Perhaps even only a few months ago, the received wisdom in genteel
political circles was that only the obsessive or the cranky talked
about mass migration and its impact on the United Kingdom. Modernist
opinion formers in political parties and the media told us that we
flogged it to death at the General Election and little good did it do
us. True, up to a point.
Personally, I do not consider myself anything other than a mainstream,
modern and compassionate Conservative. But I have to admit to being
Angry at this Government’s lies and obfuscation, angry at their disdain
for the views of my local residents and angry at what their policies
have done to parts of my constituency. John Reid’s talk of a "mature
debate" is nonsense – imbued as it is with opportunistic cynicism.
I have lost count of the dishonest, patronising and evasive answers I
have received from Ministers in Parliamentary Questions and including
at my Adjournment Debate on the subject on 14th July (see
Most recent polls show that by a long way Conservative policies on
immigration are preferred to those of the Labour Party and we are
trusted more on this issue. Conservative supporters have tended to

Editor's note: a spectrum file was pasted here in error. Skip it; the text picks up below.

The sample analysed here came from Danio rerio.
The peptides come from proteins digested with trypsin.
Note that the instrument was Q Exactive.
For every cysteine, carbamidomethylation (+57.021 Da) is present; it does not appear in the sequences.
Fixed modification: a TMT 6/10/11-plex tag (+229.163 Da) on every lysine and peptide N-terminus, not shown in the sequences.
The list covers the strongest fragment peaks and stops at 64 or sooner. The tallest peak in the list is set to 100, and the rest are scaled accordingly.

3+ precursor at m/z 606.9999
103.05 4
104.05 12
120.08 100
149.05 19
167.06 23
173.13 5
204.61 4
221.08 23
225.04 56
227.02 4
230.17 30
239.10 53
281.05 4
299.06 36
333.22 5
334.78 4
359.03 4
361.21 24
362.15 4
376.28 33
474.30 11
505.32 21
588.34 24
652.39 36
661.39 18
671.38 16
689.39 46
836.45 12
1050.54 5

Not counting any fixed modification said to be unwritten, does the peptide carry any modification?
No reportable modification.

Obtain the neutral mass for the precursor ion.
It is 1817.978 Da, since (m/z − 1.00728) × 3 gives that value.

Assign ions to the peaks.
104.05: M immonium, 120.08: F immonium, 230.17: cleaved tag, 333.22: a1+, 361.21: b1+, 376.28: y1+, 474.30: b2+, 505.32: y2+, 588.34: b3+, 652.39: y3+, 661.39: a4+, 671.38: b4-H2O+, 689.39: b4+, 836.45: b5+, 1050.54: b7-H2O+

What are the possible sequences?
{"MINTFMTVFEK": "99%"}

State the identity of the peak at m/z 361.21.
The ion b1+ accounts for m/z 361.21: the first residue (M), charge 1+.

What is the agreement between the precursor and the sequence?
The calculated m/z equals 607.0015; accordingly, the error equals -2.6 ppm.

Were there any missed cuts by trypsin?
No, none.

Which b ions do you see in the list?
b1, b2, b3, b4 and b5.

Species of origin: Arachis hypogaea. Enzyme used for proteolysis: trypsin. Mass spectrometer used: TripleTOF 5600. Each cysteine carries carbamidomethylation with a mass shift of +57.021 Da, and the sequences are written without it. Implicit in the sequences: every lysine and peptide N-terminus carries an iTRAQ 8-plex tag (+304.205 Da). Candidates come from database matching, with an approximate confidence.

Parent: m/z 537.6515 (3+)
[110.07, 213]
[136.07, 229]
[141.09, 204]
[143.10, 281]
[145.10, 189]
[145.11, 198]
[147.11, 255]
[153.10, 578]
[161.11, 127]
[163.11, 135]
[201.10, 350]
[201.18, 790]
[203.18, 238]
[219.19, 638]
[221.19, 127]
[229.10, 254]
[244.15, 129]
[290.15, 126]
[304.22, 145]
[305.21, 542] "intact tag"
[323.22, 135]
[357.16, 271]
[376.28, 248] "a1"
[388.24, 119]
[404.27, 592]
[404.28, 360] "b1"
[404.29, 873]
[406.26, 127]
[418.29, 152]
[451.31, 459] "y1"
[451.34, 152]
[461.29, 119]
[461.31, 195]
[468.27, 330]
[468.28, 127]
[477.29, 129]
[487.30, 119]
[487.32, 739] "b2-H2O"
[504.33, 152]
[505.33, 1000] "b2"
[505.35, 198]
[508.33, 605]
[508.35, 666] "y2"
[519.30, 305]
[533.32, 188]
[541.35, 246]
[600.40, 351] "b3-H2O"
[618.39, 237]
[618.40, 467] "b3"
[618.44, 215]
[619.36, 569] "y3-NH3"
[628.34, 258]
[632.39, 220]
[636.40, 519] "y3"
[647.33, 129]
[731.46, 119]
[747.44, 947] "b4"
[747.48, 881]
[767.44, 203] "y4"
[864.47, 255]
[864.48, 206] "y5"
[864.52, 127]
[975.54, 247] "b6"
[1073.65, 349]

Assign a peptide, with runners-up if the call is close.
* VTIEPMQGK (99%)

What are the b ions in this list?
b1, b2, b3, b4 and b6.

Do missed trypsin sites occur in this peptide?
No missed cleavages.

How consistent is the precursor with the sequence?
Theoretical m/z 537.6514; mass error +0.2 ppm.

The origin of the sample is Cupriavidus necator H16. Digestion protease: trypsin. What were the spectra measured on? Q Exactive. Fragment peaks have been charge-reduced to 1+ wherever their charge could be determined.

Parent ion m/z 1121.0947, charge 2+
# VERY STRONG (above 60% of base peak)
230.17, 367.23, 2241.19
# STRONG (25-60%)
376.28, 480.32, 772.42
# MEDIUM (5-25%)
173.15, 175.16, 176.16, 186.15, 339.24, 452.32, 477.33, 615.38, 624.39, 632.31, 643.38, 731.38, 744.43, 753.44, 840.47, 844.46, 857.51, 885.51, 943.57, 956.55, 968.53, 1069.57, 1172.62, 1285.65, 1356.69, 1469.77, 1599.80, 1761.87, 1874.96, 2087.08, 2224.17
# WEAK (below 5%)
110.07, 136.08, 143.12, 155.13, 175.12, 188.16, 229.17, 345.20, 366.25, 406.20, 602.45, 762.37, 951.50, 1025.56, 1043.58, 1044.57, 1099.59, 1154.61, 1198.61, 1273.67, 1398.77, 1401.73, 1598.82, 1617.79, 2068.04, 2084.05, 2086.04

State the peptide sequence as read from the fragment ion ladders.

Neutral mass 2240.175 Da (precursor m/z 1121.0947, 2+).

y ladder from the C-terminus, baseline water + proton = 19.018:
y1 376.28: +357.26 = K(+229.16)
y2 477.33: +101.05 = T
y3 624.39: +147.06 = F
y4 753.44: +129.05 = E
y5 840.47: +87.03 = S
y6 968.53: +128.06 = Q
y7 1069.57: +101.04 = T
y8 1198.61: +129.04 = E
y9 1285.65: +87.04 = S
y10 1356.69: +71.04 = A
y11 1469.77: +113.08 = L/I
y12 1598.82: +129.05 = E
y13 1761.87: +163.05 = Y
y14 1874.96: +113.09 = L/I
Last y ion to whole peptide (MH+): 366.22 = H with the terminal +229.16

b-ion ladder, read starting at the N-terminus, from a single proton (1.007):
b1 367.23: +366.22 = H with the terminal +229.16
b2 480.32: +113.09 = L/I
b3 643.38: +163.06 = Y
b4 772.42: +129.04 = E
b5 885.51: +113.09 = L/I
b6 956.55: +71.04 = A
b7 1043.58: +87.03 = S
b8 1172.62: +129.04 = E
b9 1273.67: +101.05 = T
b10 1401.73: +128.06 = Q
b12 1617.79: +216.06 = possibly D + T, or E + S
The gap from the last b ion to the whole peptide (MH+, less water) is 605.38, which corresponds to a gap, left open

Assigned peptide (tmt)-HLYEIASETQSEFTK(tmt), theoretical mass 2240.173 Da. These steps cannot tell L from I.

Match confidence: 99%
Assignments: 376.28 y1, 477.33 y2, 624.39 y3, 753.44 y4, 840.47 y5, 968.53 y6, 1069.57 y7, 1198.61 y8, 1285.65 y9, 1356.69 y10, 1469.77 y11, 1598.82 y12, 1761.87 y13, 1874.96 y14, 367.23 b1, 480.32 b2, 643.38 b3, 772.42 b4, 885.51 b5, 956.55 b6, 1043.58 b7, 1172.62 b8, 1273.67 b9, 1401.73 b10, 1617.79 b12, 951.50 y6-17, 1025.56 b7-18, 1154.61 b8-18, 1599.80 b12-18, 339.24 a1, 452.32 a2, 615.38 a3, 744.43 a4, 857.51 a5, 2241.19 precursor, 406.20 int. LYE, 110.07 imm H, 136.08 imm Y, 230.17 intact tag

regard this state of affairs as a given – an issue that we can "bank"
before we turn our attention to other more comfortable and "easier"
However, the political environment is evolving and a number of factors are changing the terms of trade between the parties over this most contentious of issues.
Firstly, the sheer scale of immigration to the United Kingdom, over the last two years and particularly from the EU Accession countries of Eastern Europe, has become clear. Whilst the Government proclaimed in May 2004 that only 8,000 to 13,000 EU migrants would move to the UK, the number is closer to 700,000 in little over two years. Figures from the Office of National Statistics this week show that 250,000 EU residents are entering the UK each month – that is 3 million people a year! In my constituency of Peterborough, the number of National Insurance numbers issued to Polish workers has risen 10-fold and 15-fold for Lithuanians.
And we have more to come with the accession of Romania and Bulgaria to the EU next January. Two weeks ago, a leaked memo from the Home Office conceded that as many as 45,000 people with a criminal background would enter the UK from these countries. Like all the other EU Accession migrants, without any criminal records checks, medical tests or language proficiency tests.